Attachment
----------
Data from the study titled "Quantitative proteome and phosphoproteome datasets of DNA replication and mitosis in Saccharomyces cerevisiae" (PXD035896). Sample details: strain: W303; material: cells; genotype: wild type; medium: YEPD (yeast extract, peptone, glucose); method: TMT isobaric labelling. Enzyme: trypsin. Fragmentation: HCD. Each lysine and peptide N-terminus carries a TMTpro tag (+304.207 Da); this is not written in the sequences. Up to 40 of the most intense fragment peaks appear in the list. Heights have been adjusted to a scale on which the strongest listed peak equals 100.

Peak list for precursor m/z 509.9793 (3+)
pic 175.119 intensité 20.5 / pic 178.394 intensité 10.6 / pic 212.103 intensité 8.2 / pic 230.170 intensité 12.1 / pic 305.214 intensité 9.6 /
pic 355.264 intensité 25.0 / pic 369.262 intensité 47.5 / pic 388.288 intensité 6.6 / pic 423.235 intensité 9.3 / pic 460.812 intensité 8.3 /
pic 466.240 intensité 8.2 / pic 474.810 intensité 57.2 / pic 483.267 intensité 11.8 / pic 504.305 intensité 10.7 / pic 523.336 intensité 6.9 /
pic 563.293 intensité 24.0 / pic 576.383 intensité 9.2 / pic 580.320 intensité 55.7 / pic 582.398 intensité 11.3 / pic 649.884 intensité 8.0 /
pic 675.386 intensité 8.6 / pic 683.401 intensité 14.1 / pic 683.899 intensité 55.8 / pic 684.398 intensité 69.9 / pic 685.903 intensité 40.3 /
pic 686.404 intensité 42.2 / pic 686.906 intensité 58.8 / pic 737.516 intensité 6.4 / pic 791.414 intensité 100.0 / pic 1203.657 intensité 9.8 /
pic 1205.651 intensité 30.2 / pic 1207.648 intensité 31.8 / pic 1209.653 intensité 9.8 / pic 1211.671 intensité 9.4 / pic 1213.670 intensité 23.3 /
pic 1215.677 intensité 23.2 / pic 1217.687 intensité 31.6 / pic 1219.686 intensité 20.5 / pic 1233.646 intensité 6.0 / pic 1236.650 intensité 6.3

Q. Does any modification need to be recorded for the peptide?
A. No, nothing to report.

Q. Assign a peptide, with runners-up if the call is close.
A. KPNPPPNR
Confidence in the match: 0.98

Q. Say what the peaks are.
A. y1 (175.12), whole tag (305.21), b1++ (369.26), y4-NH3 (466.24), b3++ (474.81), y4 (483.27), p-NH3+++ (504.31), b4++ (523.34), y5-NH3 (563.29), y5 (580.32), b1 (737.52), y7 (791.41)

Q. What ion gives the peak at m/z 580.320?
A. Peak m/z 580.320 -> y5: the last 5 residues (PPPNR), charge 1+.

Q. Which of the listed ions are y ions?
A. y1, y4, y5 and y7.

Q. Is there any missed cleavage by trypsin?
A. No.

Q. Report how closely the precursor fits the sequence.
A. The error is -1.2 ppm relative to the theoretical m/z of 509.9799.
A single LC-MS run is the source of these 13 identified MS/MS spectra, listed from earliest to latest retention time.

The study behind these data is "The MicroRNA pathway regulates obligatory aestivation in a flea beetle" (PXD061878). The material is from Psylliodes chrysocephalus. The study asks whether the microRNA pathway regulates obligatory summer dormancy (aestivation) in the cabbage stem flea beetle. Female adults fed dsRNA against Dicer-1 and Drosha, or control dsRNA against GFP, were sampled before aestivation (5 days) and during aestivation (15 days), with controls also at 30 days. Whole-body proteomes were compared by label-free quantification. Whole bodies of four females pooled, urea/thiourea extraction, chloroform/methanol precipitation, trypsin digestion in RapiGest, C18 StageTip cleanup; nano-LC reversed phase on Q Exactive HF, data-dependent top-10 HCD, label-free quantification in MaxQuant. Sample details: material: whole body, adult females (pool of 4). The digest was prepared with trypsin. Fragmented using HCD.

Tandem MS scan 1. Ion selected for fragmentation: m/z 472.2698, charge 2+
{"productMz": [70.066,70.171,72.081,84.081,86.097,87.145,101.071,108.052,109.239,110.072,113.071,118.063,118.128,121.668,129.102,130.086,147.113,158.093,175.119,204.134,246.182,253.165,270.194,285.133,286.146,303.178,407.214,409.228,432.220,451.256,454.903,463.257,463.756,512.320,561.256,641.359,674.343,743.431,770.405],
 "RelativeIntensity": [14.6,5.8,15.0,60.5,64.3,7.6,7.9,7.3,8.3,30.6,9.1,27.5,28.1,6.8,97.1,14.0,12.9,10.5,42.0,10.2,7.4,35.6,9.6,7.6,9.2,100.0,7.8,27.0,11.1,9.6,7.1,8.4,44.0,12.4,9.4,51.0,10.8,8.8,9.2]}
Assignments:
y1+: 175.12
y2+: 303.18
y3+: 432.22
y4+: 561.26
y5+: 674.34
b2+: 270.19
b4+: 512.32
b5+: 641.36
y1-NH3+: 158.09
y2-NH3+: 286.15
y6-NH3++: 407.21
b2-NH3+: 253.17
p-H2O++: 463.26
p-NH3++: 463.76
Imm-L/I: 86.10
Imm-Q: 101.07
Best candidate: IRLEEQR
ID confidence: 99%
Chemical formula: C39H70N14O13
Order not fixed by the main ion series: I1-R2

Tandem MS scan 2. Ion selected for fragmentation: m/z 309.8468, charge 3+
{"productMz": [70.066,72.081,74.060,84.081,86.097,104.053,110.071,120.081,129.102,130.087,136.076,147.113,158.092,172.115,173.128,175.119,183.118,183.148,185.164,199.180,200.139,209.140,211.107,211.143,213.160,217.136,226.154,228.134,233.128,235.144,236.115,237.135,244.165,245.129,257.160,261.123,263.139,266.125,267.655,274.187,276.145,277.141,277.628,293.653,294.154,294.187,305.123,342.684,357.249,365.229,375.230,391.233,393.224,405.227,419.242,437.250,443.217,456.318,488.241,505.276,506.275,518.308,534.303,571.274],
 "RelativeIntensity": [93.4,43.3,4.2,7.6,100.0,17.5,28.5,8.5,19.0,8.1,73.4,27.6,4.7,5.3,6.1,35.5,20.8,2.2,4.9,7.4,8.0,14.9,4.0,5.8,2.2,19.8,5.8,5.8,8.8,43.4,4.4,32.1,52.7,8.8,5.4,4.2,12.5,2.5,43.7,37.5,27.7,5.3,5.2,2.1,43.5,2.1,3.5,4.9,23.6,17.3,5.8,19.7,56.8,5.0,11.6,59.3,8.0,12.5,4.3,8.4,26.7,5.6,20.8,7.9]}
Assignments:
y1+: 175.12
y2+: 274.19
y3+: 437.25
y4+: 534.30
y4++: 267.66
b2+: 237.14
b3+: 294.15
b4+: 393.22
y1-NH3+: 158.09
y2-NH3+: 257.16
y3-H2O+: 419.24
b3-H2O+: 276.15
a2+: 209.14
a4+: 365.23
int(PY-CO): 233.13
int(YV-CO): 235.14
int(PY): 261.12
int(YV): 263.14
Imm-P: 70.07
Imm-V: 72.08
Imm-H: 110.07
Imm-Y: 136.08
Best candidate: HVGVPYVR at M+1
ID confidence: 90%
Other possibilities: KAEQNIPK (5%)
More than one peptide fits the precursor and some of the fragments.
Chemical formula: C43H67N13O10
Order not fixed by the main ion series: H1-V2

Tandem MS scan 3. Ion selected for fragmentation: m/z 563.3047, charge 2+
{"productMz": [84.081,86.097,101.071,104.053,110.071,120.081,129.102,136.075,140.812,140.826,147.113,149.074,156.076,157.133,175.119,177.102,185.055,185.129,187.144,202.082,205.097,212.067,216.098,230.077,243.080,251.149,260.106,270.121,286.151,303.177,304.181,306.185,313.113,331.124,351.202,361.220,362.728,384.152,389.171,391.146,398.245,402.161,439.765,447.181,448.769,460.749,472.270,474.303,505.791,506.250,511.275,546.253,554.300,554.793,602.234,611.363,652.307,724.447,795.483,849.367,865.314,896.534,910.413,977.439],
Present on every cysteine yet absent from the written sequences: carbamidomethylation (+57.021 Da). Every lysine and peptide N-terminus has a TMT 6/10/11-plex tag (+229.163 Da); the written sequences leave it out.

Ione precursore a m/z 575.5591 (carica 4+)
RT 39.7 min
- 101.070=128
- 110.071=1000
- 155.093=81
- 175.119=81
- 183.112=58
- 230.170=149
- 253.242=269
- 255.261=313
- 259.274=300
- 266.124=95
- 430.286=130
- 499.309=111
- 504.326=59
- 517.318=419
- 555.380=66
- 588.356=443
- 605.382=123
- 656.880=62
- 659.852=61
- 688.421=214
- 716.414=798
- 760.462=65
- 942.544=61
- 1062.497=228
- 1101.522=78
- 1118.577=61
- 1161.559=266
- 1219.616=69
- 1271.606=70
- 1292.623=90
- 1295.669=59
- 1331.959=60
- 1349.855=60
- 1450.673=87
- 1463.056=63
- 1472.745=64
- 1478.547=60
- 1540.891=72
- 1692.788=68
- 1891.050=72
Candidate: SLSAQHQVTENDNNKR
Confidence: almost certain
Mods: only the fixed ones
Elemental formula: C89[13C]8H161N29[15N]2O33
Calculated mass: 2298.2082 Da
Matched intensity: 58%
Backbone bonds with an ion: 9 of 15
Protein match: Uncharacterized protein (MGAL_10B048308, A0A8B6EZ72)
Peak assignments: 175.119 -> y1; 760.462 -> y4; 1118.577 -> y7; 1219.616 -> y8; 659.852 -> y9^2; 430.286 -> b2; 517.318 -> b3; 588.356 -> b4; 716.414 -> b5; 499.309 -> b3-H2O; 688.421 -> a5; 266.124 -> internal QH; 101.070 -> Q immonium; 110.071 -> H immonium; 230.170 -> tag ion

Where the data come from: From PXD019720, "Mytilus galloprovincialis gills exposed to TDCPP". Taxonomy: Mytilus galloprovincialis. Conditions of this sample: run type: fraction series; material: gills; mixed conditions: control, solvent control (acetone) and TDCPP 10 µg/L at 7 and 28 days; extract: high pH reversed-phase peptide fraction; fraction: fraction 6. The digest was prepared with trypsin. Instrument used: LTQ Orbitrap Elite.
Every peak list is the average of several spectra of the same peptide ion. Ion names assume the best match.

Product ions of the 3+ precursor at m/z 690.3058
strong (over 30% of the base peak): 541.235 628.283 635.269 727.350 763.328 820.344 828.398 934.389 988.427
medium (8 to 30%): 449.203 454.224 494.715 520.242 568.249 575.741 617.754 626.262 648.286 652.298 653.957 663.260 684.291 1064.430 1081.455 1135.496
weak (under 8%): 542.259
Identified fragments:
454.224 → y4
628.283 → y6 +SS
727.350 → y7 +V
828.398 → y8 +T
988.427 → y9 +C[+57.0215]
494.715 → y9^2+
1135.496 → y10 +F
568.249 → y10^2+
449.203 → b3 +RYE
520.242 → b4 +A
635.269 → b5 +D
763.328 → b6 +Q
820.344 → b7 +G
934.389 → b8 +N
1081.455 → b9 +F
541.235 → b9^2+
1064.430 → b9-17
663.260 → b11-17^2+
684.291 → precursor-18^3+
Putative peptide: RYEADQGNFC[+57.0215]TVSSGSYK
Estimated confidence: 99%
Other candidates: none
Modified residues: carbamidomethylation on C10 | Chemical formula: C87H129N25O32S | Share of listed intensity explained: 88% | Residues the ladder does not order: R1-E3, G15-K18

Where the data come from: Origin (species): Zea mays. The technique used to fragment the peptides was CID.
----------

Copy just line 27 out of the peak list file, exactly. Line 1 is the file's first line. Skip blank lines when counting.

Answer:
The study behind these data is "The MicroRNA pathway regulates obligatory aestivation in a flea beetle" (PXD061878). The material is from Psylliodes chrysocephalus. The study asks whether the microRNA pathway regulates obligatory summer dormancy (aestivation) in the cabbage stem flea beetle. Female adults fed dsRNA against Dicer-1 and Drosha, or control dsRNA against GFP, were sampled before aestivation (5 days) and during aestivation (15 days), with controls also at 30 days. Whole-body proteomes were compared by label-free quantification. Whole bodies of four females pooled, urea/thiourea extraction, chloroform/methanol precipitation, trypsin digestion in RapiGest, C18 StageTip cleanup; nano-LC reversed phase on Q Exactive HF, data-dependent top-10 HCD, label-free quantification in MaxQuant. Sample details: material: whole body, adult females (pool of 4). The digest was prepared with trypsin. Fragmented using HCD.